Also, the policy does not apply to faculty and staff, who can ride to the school. The ban didn't seem right to AMA member James Musselwhite, himself a 1962 graduate of the same school.

"It kind of made my blood boil," he said.

Musselwhite and other motorcyclists in Crisp County are working to overturn the ban. One of those is Jim George, the president of ABATE of Georgia, who happens to live in Crisp County, a small, rural county in south-central Georgia. Both Musselwhite and George spoke against the ban at a subsequent school board meeting. "The school principal made the statement that this policy was not discrimination," Musselwhite said. "A motorcycle in the state of Georgia is the same as a car, with all the same regulations. And we feel it is discrimination."

Musselwhite said he has talked personally to the members of the school board to try to convince them the policy should be reversed, but he's fighting an uphill battle, even though some of the board members ride motorcycles themselves. That other riders would go along with such a policy was the biggest surprise, and disappointment, to Musselwhite.

"In cases like this, the best approach is grassroots action," said Terry Lee Cook, the AMA Government Relations Department grassroots manager. "Local elected officials pay attention when their neighbors, the people who vote them in and out of office, let them know they're doing something wrong. And that's what motorcyclists in Crisp County are telling their school board."

The AMA will continue to work with local motorcyclists on the issue.

© 2005, American Motorcyclist Association



How 'bout them apples? I hope Texas A&M 's newly recognized motorcycle club can *ahem* coax some sense into these folks. It amazes me how many long-bed duallys are driven a few blocks to class. Do you know how many bikes can park in that kind of space? If a quarter of the driving student body switched to riding bikes, the parking lot sharks would become extinct. Well, only if Texas A&M started letting bikes park in regular lots. And then there's the gas savings...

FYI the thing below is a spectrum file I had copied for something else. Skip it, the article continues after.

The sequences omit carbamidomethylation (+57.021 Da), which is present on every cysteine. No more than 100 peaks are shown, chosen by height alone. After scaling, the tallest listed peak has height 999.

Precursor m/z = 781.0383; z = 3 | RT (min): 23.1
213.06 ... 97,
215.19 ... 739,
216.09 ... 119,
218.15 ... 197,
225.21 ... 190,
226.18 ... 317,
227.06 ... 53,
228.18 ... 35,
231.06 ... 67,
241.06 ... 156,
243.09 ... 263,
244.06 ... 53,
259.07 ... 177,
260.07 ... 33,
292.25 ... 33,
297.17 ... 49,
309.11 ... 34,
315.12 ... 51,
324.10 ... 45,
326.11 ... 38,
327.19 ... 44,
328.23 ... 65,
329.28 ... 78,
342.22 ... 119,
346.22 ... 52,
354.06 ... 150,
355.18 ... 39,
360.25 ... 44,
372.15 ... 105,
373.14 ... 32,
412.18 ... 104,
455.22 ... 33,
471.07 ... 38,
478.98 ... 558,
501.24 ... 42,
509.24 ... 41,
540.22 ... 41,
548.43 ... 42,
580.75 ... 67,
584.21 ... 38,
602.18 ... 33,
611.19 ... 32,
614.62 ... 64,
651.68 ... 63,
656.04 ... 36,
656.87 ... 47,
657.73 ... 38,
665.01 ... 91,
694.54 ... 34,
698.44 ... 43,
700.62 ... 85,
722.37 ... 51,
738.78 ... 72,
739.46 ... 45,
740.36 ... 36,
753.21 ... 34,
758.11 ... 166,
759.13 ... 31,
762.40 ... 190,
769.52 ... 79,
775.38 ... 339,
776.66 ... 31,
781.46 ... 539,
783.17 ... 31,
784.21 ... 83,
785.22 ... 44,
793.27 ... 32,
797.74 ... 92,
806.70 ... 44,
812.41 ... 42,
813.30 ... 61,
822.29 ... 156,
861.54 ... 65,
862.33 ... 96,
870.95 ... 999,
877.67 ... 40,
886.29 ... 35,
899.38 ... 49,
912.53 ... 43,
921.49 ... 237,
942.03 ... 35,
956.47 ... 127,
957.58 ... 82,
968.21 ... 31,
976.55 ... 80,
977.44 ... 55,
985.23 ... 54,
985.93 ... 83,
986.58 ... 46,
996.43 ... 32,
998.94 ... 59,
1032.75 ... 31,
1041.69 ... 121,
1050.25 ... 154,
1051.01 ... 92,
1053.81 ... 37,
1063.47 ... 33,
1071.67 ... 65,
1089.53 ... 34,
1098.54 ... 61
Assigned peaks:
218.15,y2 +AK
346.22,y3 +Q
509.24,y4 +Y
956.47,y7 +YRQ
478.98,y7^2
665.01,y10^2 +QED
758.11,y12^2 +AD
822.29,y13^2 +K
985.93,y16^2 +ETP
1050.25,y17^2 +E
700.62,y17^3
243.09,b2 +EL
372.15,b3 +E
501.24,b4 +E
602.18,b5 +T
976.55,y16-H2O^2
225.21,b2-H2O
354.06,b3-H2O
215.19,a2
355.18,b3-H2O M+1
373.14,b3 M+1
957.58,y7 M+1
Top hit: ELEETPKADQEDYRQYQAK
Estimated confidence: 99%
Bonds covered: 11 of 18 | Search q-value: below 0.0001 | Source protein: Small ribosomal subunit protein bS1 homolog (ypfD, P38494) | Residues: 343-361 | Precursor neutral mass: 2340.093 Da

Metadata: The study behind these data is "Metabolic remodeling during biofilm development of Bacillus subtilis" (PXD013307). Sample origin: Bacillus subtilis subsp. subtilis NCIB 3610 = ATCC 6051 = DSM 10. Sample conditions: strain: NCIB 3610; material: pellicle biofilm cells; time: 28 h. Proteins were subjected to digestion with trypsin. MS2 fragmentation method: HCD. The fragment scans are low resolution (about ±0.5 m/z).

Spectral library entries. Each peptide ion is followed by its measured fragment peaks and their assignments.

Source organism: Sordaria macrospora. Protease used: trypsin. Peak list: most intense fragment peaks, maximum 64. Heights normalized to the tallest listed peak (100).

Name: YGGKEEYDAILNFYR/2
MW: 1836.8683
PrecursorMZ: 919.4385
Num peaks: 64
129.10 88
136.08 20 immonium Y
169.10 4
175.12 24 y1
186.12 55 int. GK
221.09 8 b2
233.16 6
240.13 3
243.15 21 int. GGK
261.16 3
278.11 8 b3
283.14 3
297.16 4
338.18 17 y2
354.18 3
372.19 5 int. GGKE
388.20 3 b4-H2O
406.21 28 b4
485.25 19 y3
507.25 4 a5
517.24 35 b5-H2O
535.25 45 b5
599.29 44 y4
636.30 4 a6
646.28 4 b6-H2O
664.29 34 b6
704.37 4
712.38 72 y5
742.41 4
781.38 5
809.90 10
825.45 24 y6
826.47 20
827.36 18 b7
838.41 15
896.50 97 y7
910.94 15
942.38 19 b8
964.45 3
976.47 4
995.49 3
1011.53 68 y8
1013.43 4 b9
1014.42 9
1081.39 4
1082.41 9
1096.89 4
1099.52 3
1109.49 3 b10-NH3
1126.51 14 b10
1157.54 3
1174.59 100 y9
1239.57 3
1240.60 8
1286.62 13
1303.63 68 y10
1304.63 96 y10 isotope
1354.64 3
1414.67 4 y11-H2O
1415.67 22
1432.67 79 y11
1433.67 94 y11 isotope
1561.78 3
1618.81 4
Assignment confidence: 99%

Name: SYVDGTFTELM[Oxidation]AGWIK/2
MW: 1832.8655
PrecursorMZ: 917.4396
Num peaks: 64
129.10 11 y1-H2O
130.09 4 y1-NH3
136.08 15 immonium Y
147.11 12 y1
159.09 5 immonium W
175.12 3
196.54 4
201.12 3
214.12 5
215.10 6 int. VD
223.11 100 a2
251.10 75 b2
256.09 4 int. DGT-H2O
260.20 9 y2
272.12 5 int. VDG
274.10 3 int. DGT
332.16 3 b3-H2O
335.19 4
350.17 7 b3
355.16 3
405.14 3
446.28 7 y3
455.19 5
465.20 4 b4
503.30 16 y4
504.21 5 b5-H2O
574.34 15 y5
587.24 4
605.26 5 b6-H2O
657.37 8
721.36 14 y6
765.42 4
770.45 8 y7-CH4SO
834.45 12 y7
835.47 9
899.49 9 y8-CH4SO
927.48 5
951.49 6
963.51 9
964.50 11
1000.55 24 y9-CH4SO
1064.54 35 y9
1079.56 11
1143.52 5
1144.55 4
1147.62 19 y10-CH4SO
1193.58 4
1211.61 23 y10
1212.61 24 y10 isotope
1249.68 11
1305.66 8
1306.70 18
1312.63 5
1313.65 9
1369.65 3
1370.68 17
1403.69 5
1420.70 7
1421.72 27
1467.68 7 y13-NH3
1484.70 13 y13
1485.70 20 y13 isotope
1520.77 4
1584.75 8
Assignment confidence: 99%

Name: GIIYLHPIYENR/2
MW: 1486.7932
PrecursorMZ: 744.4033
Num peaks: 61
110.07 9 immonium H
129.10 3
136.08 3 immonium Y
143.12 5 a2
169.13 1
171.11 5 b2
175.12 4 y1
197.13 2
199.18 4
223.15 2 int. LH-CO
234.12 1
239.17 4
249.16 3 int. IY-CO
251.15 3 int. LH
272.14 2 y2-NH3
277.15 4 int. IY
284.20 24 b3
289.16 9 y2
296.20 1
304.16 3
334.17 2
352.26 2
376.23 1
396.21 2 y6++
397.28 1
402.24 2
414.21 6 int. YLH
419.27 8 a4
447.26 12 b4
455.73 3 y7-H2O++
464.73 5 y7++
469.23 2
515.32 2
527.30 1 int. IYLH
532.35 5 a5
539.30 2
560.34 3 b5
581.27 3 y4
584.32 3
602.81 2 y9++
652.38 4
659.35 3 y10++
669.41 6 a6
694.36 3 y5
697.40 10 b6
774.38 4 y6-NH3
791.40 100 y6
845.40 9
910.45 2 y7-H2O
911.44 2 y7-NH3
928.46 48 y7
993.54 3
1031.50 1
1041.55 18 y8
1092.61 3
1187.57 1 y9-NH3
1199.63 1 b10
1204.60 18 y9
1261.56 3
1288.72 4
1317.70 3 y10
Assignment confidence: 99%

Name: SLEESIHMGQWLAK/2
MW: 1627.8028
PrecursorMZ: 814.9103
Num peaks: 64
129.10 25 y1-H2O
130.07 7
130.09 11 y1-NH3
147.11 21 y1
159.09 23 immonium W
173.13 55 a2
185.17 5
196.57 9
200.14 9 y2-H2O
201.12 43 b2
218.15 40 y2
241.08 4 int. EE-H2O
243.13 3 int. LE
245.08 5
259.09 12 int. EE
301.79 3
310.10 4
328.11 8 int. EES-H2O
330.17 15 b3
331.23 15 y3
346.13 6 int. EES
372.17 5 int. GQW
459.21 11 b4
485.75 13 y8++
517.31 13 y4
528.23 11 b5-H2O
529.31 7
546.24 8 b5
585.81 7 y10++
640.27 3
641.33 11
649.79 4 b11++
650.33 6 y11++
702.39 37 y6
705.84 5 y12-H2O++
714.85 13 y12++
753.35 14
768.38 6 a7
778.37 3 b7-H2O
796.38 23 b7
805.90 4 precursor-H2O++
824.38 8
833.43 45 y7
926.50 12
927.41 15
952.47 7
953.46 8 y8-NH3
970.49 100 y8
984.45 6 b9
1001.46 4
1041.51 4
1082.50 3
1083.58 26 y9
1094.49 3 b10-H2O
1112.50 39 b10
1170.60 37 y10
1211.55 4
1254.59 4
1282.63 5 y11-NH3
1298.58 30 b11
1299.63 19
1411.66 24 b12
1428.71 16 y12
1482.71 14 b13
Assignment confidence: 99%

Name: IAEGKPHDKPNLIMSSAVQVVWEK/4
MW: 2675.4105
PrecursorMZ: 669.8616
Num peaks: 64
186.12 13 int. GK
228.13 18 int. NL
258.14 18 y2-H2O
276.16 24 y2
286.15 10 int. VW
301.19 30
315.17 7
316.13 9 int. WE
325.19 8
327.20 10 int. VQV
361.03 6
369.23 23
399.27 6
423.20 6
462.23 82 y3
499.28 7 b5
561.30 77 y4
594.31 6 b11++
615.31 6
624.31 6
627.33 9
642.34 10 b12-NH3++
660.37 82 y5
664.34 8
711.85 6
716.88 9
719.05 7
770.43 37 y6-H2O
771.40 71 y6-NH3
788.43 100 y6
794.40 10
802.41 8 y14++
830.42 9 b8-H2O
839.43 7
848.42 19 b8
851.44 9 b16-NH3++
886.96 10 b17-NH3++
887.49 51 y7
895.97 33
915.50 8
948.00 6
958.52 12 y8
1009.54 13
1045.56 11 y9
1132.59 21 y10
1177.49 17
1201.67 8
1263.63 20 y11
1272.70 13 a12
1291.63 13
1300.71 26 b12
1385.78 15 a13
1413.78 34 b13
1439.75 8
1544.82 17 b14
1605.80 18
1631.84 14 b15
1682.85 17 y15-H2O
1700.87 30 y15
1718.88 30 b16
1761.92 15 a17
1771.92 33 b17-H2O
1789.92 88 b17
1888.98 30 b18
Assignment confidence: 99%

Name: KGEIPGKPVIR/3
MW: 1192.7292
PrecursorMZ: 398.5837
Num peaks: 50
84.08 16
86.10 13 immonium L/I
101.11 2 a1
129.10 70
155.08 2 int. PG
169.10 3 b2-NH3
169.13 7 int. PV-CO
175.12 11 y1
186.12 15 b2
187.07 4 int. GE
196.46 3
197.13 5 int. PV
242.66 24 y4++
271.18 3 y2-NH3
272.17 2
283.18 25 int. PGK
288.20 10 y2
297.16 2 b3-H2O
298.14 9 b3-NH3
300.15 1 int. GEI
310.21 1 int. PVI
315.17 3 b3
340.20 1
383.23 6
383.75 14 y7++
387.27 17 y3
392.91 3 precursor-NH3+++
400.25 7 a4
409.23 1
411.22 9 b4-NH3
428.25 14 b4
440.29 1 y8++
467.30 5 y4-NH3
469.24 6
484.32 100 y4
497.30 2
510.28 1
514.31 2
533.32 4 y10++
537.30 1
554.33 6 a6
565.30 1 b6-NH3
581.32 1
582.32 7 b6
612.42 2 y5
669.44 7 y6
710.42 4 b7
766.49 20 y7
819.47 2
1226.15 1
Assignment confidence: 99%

5 comments:

MHN for short said...

That suprises me. It's a shame really. They are cutting off a potentially large portion of the student & alumni body. Don't they realise that alot of the people driving the Harleys are doctors and lawyers who can afford to give liberally to the alumni fund???

mollo said...

I'm sure there are a lot of alumni that would think that this is a hokey policy. But it's not like they inform them of all the weird stuff going on around the place.

The fact is that most motorcyclist will double and triple up with other motorcyclist in parking spaces. So their complaint isn't even valid half the time if you ask me.

Also, TAMU lets students with giant dualies by two parking passes because they are so big that they overflow into a second space. Isn't that the weirdest thing you ever heard!? They do not allow motorcyclist because they are small yet allow giant trucks.

P-Ratt said...

The state recognizes bikes to be the same as cars. It has to in order to get the federal $$$. Technically, only two bikes can be parked per space. But TAMU completely forbids bikes to use "car" spaces, inside or out.

mokru said...

"They allow free parking to bikes if they can go around the parking arms" Honestly, I think they expect you to pay... not squeeze through the gaps.

P-Ratt said...

The arms are actually cut a couple of feet short so a bike with its wheels near the curb will clear it. I have spoken with the parking attendants about it.